[I believe this to be the same Thomas L. Macon who married Mary Barbara Jennings Yancey in 1851 in Campbell Co., VA (Mary daughter of Joel Yancey who md Elizabeth Macon) - she (Mary) died two years later in 1853. Also note T. L. Macon had a daughter - Eugenia Macon who married William Tudor Yancey Jr. It would seem T. L. Macon married one Mary R. Dougherty sometime after his 1st wife's death.]
Lynchburg News, 10 March 1910, p.10 c.5
COL. T. L. MACON DEAD.
New Orleans Man Who Began Career as Lawyer in Lynchburg
Charlottesville, VA, March 8 – (Special) – A telegram received here today announces the death, in New Orleans, of Colonel T. L. Macon, a brother of L. S Macon, Mrs. A. M. Clarke and Miss Julia Macon, of "Tufton," this county, and Mrs. L. T. Hanckel, of this city.
Colonel Macon was born in New Kent county, Va, August 19, 1828, a lineal descendant of Nathaniel Macon, a statesman of the early days of the republic. After leaving the University of Virginia in 1849 he engaged in the practice of law at Lynchburg, Va. In 1852 he went to New Orleans to conduct a cotton compress warehouse. When the Civil War broke out he entered the service of the State as major of a regiment of the local defense troops, but when New Orleans surrendered to Farragut he hastened to the front and was assigned to duty as aide-de-camp on the staff of General Harry T Hays, commanding the First Louisiana Brigade, attached to the Army of Northern Virginia. A splendid horseman, with a frame capable of the severest trials of endurance, over six feet in statue and weighing 225 pounds of when not an ounce was surplus flesh, he was a staff officer with few equals and won a high place in regard of his gallant chief, and considerable distinction in the bloody battles of Harper's Ferry, Sharpsburg, Fredericksburg, Chancellorsville and Gettysburg. During the Maryland campaign he was a voluntary aide on the staff of General A. R. Wright, commanding a Georgia brigade, and in this service showed such fine executive ability and capability for mastering details that at the close of the Pennsylvania campaign he was assigned to duty in the collection of tax-in-kind under Major Bacon. He was soon promoted to assistant quartermaster for the State of Georgia, in which service he remained until the close of the war. After the war Colonel Macon returned to New Orleans, and entered the real estate business, with which he has been identified for over forty years. He was a member of the Boston Club, one of the most prominent social organizations of New Orleans. He leaves three children – Thomas L. Macon, Jr, of New Orleans, M. S. Macon, of Chicago, and Mrs. W. T. Yancey, of Bedford City, Va.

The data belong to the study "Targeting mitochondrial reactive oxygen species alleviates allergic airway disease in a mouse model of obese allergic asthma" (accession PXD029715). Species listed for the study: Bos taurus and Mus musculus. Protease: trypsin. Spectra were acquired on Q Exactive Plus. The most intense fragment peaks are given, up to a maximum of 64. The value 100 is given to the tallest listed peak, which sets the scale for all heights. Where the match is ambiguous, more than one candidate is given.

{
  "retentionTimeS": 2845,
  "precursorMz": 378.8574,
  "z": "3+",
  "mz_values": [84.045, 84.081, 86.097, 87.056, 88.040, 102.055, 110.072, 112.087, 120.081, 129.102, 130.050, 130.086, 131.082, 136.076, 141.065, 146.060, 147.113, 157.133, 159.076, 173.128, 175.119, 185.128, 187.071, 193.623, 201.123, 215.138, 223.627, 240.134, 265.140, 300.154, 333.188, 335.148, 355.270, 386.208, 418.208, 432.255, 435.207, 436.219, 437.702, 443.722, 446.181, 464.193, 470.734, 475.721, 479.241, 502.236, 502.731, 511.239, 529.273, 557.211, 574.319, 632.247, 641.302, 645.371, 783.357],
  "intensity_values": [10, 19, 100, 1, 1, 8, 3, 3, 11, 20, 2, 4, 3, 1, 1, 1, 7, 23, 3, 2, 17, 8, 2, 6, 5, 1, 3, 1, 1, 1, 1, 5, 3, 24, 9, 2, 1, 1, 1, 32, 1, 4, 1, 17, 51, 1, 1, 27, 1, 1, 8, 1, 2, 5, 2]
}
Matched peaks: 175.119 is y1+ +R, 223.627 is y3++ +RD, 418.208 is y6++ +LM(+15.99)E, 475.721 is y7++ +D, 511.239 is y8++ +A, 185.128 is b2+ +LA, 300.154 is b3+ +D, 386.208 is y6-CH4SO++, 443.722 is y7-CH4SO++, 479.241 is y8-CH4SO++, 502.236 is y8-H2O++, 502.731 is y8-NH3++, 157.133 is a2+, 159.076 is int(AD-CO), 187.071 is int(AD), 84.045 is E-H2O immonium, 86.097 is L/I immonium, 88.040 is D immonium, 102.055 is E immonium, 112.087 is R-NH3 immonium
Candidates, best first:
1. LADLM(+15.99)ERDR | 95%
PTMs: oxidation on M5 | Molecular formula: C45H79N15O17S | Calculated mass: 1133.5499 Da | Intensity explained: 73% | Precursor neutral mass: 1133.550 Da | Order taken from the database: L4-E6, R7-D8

The remains of Colonel Macon will be brought to Charlottesville for interment.
The Atlanta Constitution–23 January 1874
MACON–Died, in this city, January 22d, 1874, Mrs. Mary R. Macon, wife of T. L. Macon, Esq. of New Orleans, and daughter of late William Dougherty of this city.
Her funeral will take place tomorrow, January 24th from the residence of Mrs Overby, Marietta Street, at 10:30 a.m.. The friends of the family are respectfully invited to attend.